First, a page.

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Sukkot and Simchat Torah: the Basics

Sukkot and Simchat Torah: the Basics
Available in on-screen reading friendly (PDF) and printer-friendly, downloadable (PDF) versions.

For more booklets, visit our Booklets for People in Interfaith Relationships page.

Sukkot is the third and final festival that commemorates the Jewish exodus from Egypt. The escape of Israel from Egypt is remembered at Passover, entering into a covenant with God at Mount Sinai is recalled at Shavuot, and sleeping in a temporary hut or booth ("sukkah" in Hebrew) while wandering in the wilderness is memorialized in the holiday of Sukkot. "Sukkot" is the plural form of sukkah.

Simchat Torah is the last of the fall holidays, arriving at the end of Sukkot. During Simchat Torah we can be filled with joy and love for God, for the Torah and for the Jewish community. The name of this holiday means "Joy of the Torah," and it marks the completion of the year long cycle of weekly Torah readings (parshiot).

This booklet will explain all the hows, whys and whats of these holidays, from symbols and ritual items through blessings and the importance of guests.

Let this booklet guide you through the the end of the last of the autumn holidays. This booklet is also great as:

  • a handout for new synagogue or community members;
  • material in a class on Jewish holidays for family education;
  • take home resources for religious schools, community gatherings and events leading up to the holidays.

 

Consider leaving this booklet out for members of your community to read and take home during Rosh Hashanah and Yom Kippur!

Hebrew for "Head of the Year," the Jewish New Year. With Yom Kippur, known as the High Holy Days. Hebrew for "Day of Atonement," the final of ten Days of Awe that begin with Rosh Hashanah. Occurs during the fall and is marked by a 24-hour fast. One of the most important Jewish holidays. Derived from the Greek word for "assembly," a Jewish house of prayer. Synagogue refers to both the room where prayer services are held and the building where it occurs. In Yiddish, "shul." Reform synagogues are often called "temple." The spring holiday commemorating the Exodus of the Jews from slavery in Egypt. The Hebrew name is "Pesach." A Summer holiday commemorating the receiving of the Torah on Mount Sinai, it is also known as the Feast of Weeks, as it comes seven weeks after Passover begins. A language of West Semitic origins, culturally considered to be the language of the Jewish people. Ancient or Classical Hebrew is the language of Jewish prayer or study. Modern Hebrew was developed in the late-19th and early 20th centuries as a revival language; today it is spoken by most Israelis.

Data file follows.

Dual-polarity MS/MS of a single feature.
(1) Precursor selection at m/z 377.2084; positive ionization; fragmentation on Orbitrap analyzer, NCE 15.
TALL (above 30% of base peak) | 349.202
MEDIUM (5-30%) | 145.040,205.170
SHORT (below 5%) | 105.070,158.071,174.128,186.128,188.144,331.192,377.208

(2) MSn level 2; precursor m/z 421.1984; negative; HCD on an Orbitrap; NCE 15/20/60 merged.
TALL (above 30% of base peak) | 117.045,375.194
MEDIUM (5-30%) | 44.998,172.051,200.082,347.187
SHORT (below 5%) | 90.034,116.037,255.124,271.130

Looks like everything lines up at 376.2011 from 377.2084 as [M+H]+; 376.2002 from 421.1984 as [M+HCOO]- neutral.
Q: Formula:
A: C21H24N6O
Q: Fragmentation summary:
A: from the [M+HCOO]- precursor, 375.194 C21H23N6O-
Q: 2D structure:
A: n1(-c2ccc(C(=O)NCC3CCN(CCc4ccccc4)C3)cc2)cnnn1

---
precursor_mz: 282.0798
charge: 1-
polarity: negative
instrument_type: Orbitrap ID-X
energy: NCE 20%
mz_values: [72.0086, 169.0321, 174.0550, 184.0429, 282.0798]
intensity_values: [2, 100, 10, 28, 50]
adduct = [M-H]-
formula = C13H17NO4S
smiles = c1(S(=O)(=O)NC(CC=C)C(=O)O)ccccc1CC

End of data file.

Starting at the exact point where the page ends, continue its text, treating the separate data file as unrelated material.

Hebrew for "booth," a temporary hut constructed for use during the week-long Jewish holiday of Sukkot ("booths").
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